Solactive writes that Blue Bonds are financial instruments designed to support and finance sustainable marine and water-related projects.
“They are debt securities issued by governments, development banks, or other financial institutions with the specific aim of funding initiatives promoting marine conservation and sustainable use of marine resources, protecting ocean ecosystems, and improving water management,” the firm explains.
Solactive has launched its Blue Bond Index, based on data provided by the Climate Bonds Initiative.
The firm writes that the release comes a decade after Solactive introduced the world’s inaugural green bond index, which marked the first partnership with the data provider.
Several launches of green bond index variations followed over the years, serving as the basis for ETFs, amongst others. Earlier this year, the German index provider unveiled the Solactive Social and Sustainable Bond Index, offering a standalone strategy for the ‘S’ in ESG. Alongside green bonds, social and sustainable bonds offer a way of investing with impact in a traditional asset class.
The firm writes that expanding on this trajectory, the new Solactive Blue Bond Index now enables clients and investors to partake in financing the protection of water and ocean life. It comprises bonds from the Climate Bonds Initiative Green Bond or Social & Sustainable Bond databases that are self-labelled as Blue Bonds. Inflation-linked bonds, convertible bonds, US municipal bonds, ABS, MBS, and other structured securities are not eligible to be included in the index.
Timo Pfeiffer, Chief Markets Officer at Solactive, says: “We are extremely proud to be at the forefront of launching the Blue Bond Index, underscoring Solactive’s commitment to innovation, the same way we did with the Green Bond Index and the Social and Sustainable Bond Index. While the blue bonds’ segment is still in its early stages, we aim to provide greater visibility and transparency into this vital market’s development and effectively respond to the needs and expectations of society.”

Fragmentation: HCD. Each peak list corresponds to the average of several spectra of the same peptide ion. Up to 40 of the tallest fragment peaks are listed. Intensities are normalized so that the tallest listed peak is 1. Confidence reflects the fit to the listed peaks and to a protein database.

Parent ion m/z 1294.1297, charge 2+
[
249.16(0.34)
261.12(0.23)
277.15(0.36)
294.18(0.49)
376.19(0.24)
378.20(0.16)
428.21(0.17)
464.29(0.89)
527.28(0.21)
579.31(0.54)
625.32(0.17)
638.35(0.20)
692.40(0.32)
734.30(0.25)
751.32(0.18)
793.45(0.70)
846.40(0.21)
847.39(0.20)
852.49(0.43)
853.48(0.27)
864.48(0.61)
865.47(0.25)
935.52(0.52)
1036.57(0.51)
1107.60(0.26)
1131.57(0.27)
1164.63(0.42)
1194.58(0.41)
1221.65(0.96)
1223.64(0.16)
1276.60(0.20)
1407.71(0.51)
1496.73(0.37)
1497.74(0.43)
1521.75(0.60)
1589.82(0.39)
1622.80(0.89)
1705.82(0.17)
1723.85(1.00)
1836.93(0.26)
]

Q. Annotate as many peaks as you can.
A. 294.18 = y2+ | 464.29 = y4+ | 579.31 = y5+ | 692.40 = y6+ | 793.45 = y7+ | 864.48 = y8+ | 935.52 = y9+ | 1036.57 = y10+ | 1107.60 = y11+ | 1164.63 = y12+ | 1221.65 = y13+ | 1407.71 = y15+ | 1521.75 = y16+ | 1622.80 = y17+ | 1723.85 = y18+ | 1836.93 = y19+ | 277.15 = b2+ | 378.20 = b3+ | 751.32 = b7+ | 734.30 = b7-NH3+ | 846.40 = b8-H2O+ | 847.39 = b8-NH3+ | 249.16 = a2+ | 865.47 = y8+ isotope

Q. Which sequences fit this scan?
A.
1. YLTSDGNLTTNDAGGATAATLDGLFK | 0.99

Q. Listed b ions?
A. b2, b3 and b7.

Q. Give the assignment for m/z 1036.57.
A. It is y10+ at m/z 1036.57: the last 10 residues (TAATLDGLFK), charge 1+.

The blue economy, encompassing sectors such as shipping and aquatic resources, contributes to approximately 5 per cent of the global GDP, equivalent to around USD3 trillion annually and comparable to the world’s seventh-largest economy, according to the UN Global Compact. This sector plays a crucial role in supporting the livelihoods of approximately three billion people worldwide.
While water and maritime ecosystems hold such importance, there are many risks affecting ocean and water systems worldwide. For example, an analysis from the Food and Agriculture Organization revealed a concerning trend in the sustainability of global fish stocks between 1974 and 2013. During this period, the proportion of fish stocks within biologically sustainable levels declined from 90 per cent to 68.6 per cent, indicating that 31.4 per cent of them were overfished. In another realm, according to the World Health Organization and the United Nations Children’s Fund, as of 2020, over a quarter of the global population still lacked access to safe and easily available drinking water.